Nigeria confirms first cases of Omicron COVID variant

Nigeria confirmed its first cases of the new Omicron COVID variant as countries tightened restrictions on international travel in an attempt to slow its spread.

The Nigeria Centre for Disease Control (NCDC) said two cases of the new variant were detected among two travellers who arrived from South Africa last week.

The announcement came as Ugur Sahin, the CEO of COVID vaccine-maker BioNTech, said that while the Omicron variant could lead to more vaccinated people becoming infected, they would likely remain protected against severe illness.

Meanwhile, a panel of US health advisers narrowly backed a closely watched COVID-19 pill from Merck which could lead to authorisation later this week.

Scientists have been scrambling to learn more about the effects of the Omicron variant, first detected in South Africa Last week.

It remains unclear where or when the variant first emerged. But nations have rushed to impose travel restrictions, especially on visitors coming from southern Africa, despite the World Health Organization’s call for “rational” measures in response to the new strain.

Here are the latest updates:


German state reports four fully vaccinated people infected with Omicron

Four people in southern Germany have tested positive for the Omicron variant even though they were fully vaccinated against the coronavirus, the public health office in the state of Baden-Wuerttemberg said.

Three of the infected people returned from a business trip to South Africa on November 26 and November 27 respectively, and the fourth person is a family member of one of the returnees, the state public health office said.

“All four people are fully vaccinated. A mutation analysis carried out by the State Health Office has confirmed that all of them are infected with the new variant of concern,” the office said in a statement, adding that all four were in quarantine.

All four showed moderate symptoms.


Japan finds second case of Omicron variant: media

Japan has found a second person who has tested positive with the Omicron variant, broadcaster FNN reported.

The first case of the variant was discovered on Tuesday.

The country expanded its travel ban covering all foreign inbound travelers – including temporary or permanent residents – from South Africa and nine nearby countries beginning on Thursday.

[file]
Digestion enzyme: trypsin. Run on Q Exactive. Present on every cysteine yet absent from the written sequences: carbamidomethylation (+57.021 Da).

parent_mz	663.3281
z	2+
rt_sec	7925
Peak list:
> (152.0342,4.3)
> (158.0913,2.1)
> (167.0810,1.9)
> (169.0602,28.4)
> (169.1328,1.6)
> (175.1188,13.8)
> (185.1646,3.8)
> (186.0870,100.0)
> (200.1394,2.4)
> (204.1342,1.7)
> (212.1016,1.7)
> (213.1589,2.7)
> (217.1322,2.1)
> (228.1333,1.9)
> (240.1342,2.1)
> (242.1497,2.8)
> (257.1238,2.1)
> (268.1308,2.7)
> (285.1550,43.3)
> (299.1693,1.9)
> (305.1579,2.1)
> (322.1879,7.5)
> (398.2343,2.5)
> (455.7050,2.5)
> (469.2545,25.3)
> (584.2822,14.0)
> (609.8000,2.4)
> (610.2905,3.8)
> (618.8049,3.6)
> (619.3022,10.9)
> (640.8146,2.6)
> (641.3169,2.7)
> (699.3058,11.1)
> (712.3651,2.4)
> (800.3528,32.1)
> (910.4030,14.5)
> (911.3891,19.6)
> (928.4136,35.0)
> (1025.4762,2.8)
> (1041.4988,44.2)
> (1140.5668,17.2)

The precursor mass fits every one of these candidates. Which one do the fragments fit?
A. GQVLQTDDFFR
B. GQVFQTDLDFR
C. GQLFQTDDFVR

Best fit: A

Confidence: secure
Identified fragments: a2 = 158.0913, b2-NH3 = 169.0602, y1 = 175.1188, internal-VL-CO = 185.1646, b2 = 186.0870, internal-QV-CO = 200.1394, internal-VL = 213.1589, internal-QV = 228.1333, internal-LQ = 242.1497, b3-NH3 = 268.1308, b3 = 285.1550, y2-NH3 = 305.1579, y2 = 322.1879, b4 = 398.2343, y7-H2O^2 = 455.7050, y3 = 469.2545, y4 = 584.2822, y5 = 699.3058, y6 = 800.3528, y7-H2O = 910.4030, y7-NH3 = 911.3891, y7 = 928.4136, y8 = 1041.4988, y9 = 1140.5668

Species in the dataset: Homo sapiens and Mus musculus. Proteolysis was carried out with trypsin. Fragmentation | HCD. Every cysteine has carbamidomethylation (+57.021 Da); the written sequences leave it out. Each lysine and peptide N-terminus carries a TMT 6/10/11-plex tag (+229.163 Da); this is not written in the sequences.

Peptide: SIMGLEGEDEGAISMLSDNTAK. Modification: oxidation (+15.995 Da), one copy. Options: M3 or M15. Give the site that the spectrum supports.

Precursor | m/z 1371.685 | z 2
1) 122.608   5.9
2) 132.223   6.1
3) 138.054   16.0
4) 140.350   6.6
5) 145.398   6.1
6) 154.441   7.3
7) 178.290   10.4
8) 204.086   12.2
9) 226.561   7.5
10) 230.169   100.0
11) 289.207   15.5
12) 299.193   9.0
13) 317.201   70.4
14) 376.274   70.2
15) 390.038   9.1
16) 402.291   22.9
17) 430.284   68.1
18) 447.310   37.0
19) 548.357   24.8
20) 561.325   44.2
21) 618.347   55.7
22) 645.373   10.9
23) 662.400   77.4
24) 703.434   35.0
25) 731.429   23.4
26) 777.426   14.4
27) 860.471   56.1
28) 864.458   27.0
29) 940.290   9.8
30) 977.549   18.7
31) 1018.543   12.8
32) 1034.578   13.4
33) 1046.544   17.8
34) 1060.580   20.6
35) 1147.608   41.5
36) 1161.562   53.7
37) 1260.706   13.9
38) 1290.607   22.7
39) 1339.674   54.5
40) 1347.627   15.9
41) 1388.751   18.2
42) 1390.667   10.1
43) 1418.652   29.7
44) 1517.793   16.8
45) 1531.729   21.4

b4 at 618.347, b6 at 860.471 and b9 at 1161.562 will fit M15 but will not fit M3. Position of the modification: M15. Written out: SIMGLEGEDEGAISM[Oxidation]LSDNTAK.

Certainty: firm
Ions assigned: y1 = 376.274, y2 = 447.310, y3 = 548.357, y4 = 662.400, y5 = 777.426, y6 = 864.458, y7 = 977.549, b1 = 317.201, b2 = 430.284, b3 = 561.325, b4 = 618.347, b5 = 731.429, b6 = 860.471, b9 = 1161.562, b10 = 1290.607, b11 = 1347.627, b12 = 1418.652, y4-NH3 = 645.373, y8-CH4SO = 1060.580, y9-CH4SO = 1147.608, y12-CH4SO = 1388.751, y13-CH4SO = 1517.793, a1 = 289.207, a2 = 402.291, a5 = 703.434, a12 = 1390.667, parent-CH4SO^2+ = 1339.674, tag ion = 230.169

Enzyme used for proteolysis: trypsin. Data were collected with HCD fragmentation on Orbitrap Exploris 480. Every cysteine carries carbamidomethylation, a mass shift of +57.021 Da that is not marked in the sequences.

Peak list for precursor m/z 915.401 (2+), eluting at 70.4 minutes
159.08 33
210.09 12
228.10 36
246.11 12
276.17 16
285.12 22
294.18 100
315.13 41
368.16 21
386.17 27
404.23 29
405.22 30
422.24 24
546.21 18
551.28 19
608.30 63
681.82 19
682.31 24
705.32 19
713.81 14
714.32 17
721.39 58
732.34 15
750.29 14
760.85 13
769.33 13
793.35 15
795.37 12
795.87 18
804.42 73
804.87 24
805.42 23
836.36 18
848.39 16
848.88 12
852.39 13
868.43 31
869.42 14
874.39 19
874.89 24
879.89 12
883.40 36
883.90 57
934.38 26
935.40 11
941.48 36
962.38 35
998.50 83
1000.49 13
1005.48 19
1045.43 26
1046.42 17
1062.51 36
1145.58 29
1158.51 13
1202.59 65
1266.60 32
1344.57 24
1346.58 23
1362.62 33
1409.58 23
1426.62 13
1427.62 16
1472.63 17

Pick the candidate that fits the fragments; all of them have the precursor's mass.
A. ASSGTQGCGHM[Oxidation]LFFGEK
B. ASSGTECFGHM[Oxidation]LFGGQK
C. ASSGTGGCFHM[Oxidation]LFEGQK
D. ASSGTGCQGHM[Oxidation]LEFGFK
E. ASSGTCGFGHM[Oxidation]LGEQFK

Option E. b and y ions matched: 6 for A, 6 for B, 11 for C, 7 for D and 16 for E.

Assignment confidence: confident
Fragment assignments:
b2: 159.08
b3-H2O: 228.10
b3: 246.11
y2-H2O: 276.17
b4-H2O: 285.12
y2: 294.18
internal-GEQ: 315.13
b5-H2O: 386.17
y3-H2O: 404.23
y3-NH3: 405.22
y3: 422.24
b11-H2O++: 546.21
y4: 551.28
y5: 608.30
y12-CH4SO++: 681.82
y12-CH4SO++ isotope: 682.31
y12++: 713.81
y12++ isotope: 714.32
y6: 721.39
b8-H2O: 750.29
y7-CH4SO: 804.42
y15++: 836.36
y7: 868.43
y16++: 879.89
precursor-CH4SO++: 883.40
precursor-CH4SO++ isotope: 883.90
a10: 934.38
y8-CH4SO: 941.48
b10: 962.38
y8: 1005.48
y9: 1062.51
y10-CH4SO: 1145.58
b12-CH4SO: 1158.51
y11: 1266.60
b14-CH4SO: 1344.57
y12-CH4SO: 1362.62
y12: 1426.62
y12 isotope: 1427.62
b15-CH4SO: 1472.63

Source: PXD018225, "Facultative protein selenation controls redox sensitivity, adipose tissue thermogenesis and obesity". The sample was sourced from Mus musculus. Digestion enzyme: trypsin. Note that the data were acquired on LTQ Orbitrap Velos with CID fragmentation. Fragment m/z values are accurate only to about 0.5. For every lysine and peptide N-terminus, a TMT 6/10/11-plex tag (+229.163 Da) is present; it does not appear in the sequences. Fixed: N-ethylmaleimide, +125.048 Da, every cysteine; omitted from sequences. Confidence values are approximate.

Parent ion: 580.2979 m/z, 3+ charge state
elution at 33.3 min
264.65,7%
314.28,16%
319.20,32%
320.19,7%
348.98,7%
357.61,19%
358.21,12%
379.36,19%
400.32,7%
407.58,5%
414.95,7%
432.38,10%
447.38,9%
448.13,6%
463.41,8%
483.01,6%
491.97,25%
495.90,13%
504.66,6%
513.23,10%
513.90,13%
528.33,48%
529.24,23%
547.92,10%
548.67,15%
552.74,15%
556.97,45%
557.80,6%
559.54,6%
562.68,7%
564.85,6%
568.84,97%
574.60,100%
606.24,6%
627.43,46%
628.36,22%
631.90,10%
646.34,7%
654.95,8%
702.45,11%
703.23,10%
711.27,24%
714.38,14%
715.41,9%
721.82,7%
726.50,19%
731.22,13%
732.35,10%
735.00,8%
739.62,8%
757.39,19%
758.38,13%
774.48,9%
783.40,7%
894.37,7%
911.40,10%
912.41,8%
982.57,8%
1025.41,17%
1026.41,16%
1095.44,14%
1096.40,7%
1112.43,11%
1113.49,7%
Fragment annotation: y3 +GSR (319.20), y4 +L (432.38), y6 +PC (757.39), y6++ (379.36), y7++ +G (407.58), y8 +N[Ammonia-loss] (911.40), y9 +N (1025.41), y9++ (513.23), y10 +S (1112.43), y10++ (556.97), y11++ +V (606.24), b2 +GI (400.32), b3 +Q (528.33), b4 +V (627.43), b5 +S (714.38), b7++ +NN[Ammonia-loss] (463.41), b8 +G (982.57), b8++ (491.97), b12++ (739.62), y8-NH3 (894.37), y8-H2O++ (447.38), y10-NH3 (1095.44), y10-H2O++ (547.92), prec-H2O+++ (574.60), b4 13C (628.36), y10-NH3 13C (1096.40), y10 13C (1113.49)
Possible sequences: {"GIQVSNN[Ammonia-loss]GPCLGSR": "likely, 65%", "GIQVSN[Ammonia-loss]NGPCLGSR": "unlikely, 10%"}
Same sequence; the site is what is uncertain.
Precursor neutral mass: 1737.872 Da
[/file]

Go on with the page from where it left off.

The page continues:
Nigeria confirms Omicron cases

Nigeria confirmed two cases of the new Omicron COVID variant were detected among travellers who arrived in the country last week from South Africa.

The Nigeria Centre for Disease Control (NCDC) also said retrospective sequencing of previously confirmed cases among travellers to Nigeria had identified the variant among a sample collected in October. It did not provide further details.

“Given the highly likely increased transmissibility of the Omicron variant, it is imperative to put in place measures to curb community transmission,” the NCDC said in a statement.


Malaysia to ban travellers from countries with Omicron cases

Malaysia said it will temporarily ban the entry of travellers from countries that have reported cases of the Omicron variant or are considered high-risk, its health ministry said.

It will also delay plans to set up so-called Vaccinated Travel Lanes with those countries, health minister Khairy Jamaluddin said.


UK reports new cases

The United Kingdom reported eight new cases of the Omicron variant, taking the total number to 13.

British Prime Minister Boris Johnson said a new COVID-19 lockdown was unlikely despite worries about the new variant.


US panel backs first-of-a-kind COVID-19 pill

A panel of US health advisers narrowly backed a closely watched COVID-19 pill from Merck, setting the stage for a likely authorisation of the first drug that Americans could take at home to treat the coronavirus.

The Food and Drug Administration (FDA) panel voted 13-10 that the antiviral drug molnupiravir’s benefits outweigh its risks, including potential birth defects if used during pregnancy.

“I see this as an incredibly difficult decision with many more questions than answers,” said panel chair Dr. Lindsey Baden of Harvard Medical School, who voted in favour of the drug. He said the FDA would have to carefully tailor the drug’s use for patients who stand to benefit most.

Molnupiravir has already been authorised for use in the United Kingdom.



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